When customers call Land to Air to schedule rides to the airport, Lily Poss does all the normal booking work — giving the customer route options, taking credit card information and scheduling the trip.
But customers often ask her about the soft, fast-talking they hear in the background. She tells them it's her assistive computer telling her what's on the screen.
Poss was born with limited vision and lost all sight in 2006. Her laptop computer — which reads 120 words a minute or more and talks quickly to Poss — allows her to work rapidly and with ease.
"It tells me everything on the screen. I get to drop down boxes by certain key strokes — the 'c' key gets me to the box where you pick which credit card they're using," Poss explained.
Jason Mekalson, general manager of Land to Air, who hired Poss in 2011 after she completed a jobs training program at MRCI, said Poss also works quickly because she has a near photographic memory.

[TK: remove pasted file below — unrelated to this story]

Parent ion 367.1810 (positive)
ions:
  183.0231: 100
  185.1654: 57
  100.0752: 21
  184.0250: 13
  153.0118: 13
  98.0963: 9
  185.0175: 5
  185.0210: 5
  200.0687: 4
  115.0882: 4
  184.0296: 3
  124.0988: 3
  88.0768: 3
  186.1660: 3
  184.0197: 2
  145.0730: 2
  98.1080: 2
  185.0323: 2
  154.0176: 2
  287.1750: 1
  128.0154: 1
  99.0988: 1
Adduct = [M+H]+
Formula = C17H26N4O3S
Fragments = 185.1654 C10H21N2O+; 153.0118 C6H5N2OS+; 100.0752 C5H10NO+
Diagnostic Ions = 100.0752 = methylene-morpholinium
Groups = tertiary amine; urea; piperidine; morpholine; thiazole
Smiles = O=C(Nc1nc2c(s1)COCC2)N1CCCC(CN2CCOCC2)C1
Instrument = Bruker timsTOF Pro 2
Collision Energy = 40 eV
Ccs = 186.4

"The first day she was here she pretty much had our whole schedule memorized. I still get confused on it. She can remember phone numbers from days ago," Mekalson said.
Poss also has a smartphone app that lets her scan bills that customers hand her when they are in the office and paying by cash. The app reads out what denomination each bill is as she accepts it and makes change.
"People are interested. They ask me about how the different things work," she said.
The permanent job was made possible for Poss by the MRCI Track to Success job skills training and placement service, an eight-week program that features classroom training and hands-on experience at area businesses.
"The goal is to give our employees the skills they need to work out in the community and to be able to be competitive to get a job and to hold a job," said Tom Rivers, coordinator of the Track to Success program.